Regular readers of Sonic Breakfast will know that I’ve been drawn to tales of adaptation and flexibility in the past months. The last year has been a global nightmare and many of us have just put our heads in our hands and screamed at it all. There’s nothing wrong with that. Others have used the shit situation to their advantage; they’ve got on with things despite the bum set of cards dealt. Those people deserve much respect.
I suspect that David Gane falls into that camp. A touring technician for some top stars (Lana Del Rey anyone), the collapse of the live industry hit him hard. But, to fill that void, he got in touch with mates, Mark and Matt, to jump-start a fledgling project back into life. The world now has two tracks from Apteekii to savour with a full EP to follow next month. Ever up for the challenge, the entire EP was recorded remotely with the trio being in separate locations; David and Mark are just down the road from here in Cambridge with Matt residing up in Stamford.
You wouldn’t know that this is the product of different studios; there are no obvious cracks in the seams with Apteekii. Take the first song of theirs that I heard – What’s Real’s a neat comment about fake news and the ridiculousness of Donald Trump. It’s impeccably performed pop, a statement that says we’re confident in what we’re doing and we think you’ll approve. Apteekii’s most recent single, Secrets, grows from this base; an enduring riff and a song all about the moment when living a lie becomes too much.
Apteekii get their name from the Finnish word for ‘pharmacy’. “We like the idea of music being a medicine, and bands or artists taking on the role as a kind of drug store/pharmacy.“, they mention in their press releases. I like that idea as well. These two tracks are definitely painkillers; sometimes soothing and always offering a decent distraction from the difficult stuff that’s going on.
In a little over a week’s time, all being well with flight schedules and PCR rest results, I’ll be back in the UK. Regular readers of Sonic Breakfast will know that I’m going to miss Spain greatly. The opportunity I’ve had since July to be over here whilst ‘working from home’ has clearly been a ‘once in a lifetime’ thing; a plus-point and unexpected consequence of the global pandemic.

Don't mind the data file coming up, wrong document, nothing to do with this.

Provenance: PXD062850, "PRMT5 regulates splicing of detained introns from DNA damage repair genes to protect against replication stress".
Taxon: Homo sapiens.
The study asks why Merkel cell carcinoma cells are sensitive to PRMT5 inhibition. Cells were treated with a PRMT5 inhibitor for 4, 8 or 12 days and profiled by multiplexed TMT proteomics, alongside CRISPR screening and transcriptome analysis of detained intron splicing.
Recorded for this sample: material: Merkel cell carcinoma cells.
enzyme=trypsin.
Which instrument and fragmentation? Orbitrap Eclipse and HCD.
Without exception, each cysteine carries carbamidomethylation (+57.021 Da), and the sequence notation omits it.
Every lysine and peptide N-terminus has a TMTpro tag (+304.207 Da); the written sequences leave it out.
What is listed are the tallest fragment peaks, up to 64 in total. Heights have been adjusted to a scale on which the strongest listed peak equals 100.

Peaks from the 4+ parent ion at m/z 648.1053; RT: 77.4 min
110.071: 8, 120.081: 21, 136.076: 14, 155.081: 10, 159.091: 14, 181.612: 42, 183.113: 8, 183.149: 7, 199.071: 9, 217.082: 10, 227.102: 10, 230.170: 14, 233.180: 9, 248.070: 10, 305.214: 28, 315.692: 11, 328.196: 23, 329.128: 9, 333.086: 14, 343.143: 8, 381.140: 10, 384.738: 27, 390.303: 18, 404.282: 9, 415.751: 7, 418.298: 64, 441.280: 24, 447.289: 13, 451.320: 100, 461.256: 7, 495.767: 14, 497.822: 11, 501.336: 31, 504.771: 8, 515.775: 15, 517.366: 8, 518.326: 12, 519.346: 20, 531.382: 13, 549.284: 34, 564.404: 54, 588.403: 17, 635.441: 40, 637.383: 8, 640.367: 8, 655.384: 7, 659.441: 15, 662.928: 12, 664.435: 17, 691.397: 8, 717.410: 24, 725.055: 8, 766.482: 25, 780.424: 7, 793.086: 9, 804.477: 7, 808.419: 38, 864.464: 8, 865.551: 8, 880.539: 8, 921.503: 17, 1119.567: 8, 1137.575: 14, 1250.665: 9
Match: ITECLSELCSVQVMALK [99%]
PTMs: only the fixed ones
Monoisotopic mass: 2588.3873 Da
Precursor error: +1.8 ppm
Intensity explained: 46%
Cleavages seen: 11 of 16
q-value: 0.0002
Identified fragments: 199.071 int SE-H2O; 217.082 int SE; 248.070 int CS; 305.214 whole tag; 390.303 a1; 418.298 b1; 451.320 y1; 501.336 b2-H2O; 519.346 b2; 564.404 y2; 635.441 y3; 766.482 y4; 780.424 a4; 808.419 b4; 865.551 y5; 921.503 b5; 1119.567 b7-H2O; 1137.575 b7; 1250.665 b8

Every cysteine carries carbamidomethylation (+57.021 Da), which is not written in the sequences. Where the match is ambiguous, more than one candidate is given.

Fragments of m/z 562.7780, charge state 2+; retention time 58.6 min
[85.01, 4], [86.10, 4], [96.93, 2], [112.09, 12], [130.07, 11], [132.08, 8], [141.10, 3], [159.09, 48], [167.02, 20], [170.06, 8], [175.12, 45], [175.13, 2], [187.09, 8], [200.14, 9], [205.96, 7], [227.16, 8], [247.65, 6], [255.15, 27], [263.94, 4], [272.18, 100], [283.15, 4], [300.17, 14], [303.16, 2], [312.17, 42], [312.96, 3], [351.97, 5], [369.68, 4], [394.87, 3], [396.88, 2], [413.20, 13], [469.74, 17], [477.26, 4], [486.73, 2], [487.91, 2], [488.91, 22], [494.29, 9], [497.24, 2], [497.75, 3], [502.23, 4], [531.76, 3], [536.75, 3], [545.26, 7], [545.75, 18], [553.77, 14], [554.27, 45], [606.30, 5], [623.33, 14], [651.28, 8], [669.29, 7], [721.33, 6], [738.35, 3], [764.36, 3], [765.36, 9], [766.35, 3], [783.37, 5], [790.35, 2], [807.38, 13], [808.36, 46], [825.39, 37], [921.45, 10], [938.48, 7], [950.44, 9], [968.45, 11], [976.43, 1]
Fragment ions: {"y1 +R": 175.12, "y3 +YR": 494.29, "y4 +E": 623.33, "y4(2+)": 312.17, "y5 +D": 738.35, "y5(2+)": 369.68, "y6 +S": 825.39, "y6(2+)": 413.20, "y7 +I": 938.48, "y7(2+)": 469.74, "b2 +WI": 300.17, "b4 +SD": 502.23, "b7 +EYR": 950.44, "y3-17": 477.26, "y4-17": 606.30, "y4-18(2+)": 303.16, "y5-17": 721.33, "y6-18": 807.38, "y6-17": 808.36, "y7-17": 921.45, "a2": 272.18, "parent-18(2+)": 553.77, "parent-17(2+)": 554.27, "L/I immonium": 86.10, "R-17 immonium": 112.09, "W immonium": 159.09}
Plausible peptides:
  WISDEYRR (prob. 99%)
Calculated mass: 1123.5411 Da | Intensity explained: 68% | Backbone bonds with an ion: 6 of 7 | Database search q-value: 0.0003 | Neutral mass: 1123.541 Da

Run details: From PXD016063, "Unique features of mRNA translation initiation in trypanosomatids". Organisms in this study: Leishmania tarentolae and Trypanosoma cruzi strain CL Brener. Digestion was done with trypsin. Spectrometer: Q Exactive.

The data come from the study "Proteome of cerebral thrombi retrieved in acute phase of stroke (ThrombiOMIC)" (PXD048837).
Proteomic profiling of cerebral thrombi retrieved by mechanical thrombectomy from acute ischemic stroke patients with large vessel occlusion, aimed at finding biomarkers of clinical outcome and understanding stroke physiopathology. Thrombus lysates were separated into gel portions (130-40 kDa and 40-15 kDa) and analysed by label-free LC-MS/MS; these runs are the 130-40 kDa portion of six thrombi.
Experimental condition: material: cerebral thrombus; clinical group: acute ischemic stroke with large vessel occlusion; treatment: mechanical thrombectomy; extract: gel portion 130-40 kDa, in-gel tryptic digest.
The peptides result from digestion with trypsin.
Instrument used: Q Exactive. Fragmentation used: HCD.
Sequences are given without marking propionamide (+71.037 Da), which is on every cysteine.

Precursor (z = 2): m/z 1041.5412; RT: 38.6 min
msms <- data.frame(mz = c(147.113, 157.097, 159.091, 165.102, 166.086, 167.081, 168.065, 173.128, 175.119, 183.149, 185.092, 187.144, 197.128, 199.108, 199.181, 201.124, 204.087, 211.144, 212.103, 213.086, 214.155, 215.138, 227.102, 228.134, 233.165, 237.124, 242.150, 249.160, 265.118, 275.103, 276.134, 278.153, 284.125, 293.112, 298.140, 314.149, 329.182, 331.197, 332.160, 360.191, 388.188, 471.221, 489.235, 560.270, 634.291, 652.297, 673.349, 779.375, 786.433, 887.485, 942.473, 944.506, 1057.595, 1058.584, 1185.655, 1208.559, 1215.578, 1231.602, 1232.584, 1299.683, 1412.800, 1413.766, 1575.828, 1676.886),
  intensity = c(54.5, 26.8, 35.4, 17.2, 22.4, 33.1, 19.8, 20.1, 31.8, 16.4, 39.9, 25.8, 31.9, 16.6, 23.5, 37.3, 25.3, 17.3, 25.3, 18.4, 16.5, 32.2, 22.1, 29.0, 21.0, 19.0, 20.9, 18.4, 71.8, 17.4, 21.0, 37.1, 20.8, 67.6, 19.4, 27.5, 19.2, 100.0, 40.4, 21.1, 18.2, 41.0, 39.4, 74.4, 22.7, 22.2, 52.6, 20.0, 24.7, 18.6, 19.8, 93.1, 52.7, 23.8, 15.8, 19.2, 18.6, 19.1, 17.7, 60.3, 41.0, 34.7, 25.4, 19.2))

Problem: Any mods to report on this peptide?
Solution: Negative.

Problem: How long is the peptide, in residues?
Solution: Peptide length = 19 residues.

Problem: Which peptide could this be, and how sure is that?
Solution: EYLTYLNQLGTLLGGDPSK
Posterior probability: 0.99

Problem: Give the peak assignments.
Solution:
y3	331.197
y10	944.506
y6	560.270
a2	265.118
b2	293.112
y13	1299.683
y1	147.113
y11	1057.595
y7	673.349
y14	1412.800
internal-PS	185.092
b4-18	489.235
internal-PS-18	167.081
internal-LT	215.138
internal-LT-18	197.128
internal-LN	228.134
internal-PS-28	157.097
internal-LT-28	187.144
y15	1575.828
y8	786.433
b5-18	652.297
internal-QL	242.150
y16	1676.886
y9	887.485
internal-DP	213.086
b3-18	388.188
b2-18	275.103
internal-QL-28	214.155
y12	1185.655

I’ll be heading back to Crowland, Lincolnshire. I know that I’m resilient and that I’ll adjust to the cold, darker days and shorter supply of space. It’ll be reassuring to know that I’ll be on the same island as many more friends and family members (not that I’ll be able to see them). And the worst extremes of a British Autumn and Winter will hopefully have been missed. Spring and all of its glory is on the way, right?
Lincolnshire can’t exactly be described as a hotbed of Rock ‘n’ Roll development. Try to name a famous musician who was born or grew up in the County and you might struggle unless you’re the very switched-on sort at pub quizzes. In Spalding, they still remember the time that Jimi Hendrix played a festival in the town for no other reason (apparently) than this (from over 50 years ago) was also the last gig there of any note.
But maybe today’s featured Sonic Breakfast act are en route to beginning to put Lincolnshire on the music map? Kings & Bears are from a place somewhere in the County though they cunningly avoid telling me precisely where when I briefly chat with James, lead singer from the band, in advance of writing this piece. You can tell from the accompanying video to their energetic and wholly likeable track, When The Day, that this is a trio who knows how to party hard. It’s a song inspired by hazy nights and blurry mornings and there’s no surprise to see the three members of the band crumpled and comatose at the end of their excess – with a twist.
“It felt as though an out-and-out party vid just isn’t us,“, says James. “So we wanted to reflect this idea but imbue it with our own personality.”
‘When The Day’ is a three minute dose of joyful, classic Rock. The riffs and the vocal inflections will be familiar but this is well performed and will likely have you smiling as you sing along with the chorus. It’s a job well done for Kings & Bears who formed on the dawn of James’ 30th birthday after he freaked out about reaching such a grand age.
“For me it was about spreading a message of joy like so many of the artists that had influenced me,”, he offers.
Perhaps that return from Spain won’t be so traumatic after all…